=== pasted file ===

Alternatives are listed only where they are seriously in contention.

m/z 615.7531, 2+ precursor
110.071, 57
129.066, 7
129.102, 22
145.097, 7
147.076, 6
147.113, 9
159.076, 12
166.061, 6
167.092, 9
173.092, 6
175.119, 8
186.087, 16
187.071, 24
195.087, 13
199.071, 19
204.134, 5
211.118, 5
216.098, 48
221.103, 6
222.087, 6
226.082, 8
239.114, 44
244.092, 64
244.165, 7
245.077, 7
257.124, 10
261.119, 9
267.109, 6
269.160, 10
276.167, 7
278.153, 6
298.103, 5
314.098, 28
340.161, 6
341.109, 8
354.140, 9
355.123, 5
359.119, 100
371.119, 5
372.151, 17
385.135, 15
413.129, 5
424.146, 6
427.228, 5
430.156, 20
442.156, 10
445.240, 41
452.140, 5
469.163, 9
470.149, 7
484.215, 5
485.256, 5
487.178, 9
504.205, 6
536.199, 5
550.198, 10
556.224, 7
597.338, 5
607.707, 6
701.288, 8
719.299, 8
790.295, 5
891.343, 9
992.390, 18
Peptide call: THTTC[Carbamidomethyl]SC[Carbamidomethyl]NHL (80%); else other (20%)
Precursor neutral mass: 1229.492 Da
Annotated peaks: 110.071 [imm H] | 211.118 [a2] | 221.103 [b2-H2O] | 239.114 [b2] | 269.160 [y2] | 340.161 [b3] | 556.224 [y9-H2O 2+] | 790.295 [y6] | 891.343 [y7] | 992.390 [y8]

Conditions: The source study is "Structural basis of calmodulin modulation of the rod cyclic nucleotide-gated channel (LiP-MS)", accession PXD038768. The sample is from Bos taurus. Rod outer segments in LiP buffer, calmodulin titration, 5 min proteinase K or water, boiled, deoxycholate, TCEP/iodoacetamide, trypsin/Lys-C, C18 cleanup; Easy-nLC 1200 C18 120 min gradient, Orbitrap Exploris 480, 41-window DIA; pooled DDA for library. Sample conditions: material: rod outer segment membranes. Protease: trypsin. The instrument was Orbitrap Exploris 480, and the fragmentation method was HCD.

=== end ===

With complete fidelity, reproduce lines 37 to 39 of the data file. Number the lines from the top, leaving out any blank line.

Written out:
341.109, 8
354.140, 9
355.123, 5